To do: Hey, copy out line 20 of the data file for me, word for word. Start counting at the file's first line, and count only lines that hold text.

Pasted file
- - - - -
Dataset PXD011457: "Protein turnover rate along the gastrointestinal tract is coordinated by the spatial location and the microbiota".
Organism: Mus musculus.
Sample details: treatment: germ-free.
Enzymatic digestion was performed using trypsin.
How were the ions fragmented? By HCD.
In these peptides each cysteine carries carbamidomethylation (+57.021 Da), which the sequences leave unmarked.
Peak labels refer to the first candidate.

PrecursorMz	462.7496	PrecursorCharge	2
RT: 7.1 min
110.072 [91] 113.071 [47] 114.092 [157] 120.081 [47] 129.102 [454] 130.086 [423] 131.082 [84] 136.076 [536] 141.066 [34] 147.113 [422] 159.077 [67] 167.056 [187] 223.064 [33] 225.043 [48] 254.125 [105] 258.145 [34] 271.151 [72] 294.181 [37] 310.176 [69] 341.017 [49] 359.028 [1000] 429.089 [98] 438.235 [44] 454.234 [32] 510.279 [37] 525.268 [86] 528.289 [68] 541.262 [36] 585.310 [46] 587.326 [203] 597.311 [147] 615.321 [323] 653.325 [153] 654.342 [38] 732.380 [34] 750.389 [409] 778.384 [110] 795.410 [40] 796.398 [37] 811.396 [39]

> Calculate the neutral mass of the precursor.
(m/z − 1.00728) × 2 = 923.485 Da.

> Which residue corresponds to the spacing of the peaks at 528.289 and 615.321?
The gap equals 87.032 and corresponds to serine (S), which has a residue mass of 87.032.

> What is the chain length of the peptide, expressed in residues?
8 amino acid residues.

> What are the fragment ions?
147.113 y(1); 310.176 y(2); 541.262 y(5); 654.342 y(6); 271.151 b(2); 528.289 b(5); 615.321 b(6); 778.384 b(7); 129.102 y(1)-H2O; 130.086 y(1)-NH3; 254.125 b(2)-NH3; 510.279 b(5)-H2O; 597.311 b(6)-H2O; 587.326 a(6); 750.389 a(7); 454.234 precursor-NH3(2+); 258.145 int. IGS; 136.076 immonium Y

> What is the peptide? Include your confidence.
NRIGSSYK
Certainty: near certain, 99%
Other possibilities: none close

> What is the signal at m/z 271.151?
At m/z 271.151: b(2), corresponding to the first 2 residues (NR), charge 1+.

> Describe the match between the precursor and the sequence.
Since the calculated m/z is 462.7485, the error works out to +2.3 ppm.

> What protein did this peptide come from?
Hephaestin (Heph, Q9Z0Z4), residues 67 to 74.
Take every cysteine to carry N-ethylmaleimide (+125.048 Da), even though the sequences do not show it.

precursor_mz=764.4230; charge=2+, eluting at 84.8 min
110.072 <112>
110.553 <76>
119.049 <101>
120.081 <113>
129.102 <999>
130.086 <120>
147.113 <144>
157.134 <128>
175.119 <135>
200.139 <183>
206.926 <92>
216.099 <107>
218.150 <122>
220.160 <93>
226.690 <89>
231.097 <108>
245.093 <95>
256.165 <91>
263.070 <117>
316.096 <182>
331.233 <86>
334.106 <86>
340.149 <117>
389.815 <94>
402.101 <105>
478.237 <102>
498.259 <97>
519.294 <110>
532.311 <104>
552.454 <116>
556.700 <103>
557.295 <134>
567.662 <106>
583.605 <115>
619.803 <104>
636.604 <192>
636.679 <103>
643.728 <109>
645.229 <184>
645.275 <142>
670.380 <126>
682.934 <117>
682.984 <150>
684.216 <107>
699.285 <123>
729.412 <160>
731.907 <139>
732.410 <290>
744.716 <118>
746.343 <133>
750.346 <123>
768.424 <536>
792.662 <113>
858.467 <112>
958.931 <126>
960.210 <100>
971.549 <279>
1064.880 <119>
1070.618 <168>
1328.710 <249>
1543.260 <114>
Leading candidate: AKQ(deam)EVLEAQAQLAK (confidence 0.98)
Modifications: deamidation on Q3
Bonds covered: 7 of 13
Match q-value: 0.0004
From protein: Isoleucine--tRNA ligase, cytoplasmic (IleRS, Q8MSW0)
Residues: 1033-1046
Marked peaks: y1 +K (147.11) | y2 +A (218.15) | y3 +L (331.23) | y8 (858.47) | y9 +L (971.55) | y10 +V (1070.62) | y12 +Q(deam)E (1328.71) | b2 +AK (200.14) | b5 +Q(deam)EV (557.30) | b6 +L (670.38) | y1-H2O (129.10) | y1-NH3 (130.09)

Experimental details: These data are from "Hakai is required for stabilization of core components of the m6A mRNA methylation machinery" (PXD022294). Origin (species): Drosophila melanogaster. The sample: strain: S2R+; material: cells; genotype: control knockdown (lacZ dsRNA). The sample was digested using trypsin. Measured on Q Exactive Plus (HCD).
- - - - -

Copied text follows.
NRIGSSYK